Unfortunately, a large number of businesses lack an integrated strategy for expanding and effectively engaging with their audiences. System modernization is only one part of it.

If your company has no strategy in this arena, expect to lose out to more competent rivals. Transitioning to a new digital infrastructure doesn't have to be rocket science. Here are several tips to help you and your team get started.

1. Set Specific Objectives


A lot of people might view digital transformation as this fairly vague concept that doesn’t really mean anything other than having an internet connection and a couple of work apps. In reality, the transition to digital is quite comprehensive, as it can become rather overwhelming if you don’t have any clear objectives in place.

Discuss your company’s current goals and milestones with your team and work out how the digital landscape can bring you closer to these goals.


Take a look at your current customer journeys. Is there any room for improvement? What about customer acquisition? Are there any gaps that can be filled through the use of technology? Do you need an efficient customer onboarding solution? Is it time for your business to reinforce mobile biometric capabilities? Asking yourself these and other similar questions can help to bring your objectives into focus and make your path to digital clearer.


2. Identify Opportunities



Digital transformation brings opportunities to the table that may otherwise never have been possible. As leaders and business owners, our job is to have the vision and diligence to identify those opportunities and decide which ones should be acted upon. The COVID-19 pandemic has brought the concept of “social distancing” to the forefront. With the help of technology, your business could offer innovative solutions via a contactless digital process that prioritizes safety and convenience.

Monday, April 27, 2020

4 Digital Trends that are Propagating Contactless Behaviour for The Low-Touch Economy

Over the last few years, major changes have occurred in the payments space. As we move into a new decade, change is likely to continue. Payment patterns for 2020 appear to push the market in a far more consumer-centred direction, focusing on how payments can be made as simple and convenient as possible. With recent events, fear stirred by the pandemic and a looming recession has magnified this push towards a more consumer-centred approach.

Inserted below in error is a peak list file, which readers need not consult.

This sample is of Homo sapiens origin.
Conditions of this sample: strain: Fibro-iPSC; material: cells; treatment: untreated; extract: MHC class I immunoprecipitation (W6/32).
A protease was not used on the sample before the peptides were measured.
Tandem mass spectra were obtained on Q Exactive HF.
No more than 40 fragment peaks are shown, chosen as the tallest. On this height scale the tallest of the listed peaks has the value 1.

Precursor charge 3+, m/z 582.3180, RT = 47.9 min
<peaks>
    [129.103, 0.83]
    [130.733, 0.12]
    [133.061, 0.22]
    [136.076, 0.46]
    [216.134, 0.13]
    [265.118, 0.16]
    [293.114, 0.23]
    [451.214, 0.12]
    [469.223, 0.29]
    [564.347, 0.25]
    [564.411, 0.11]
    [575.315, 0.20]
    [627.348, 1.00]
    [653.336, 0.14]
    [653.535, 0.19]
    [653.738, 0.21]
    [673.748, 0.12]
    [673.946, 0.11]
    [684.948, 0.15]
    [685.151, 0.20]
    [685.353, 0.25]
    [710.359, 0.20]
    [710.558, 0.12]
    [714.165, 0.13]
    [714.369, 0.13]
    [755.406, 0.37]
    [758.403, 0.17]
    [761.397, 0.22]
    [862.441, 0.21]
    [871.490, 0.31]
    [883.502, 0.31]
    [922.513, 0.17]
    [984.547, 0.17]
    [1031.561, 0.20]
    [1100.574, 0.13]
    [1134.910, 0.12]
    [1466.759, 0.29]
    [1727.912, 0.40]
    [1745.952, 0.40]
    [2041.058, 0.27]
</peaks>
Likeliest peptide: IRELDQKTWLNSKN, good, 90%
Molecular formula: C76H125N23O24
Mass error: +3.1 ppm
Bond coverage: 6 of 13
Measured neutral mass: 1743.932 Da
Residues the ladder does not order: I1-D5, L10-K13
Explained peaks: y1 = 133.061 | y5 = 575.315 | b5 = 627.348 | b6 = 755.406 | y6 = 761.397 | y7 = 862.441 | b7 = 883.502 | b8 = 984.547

Digital trends are underway. These prompt contactless behaviour in the name of economic survival and continued digital transformation.

Biometric Authentication


Consumers have been using their fingerprints to unlock their smartphones for many years. These same fingerprints also allow for mobile banking transactions and mobile payments. Corporations, consumers and service providers all rely on fingerprints or other kinds of biometric identification tech to make payments much more effective, accurate and safe. Security via reinforced authentication also drives seamless online experiences. 



Biometric authentication solves a very relevant problem that gets in the way of contactless payments. As one could imagine, the pandemic has brought fear to contact-based biometrics, such as fingerprint scanner. India's local authorities were also seen instructing businesses to stop the use of fingerprint-based biometric system to curb COVID-19. This trend has given a rise to requirements for contactless biometrics, such as facial and iris recognition.

Reliability, authenticity and trust are all concepts that are not as strong online as they are in ‘real life’. Biometrics revolve around stronger components that relate to self-identification. These can fortify systems, software and platforms, particularly those that involve financial details and other sensitive information prone to being affected by cybercrime.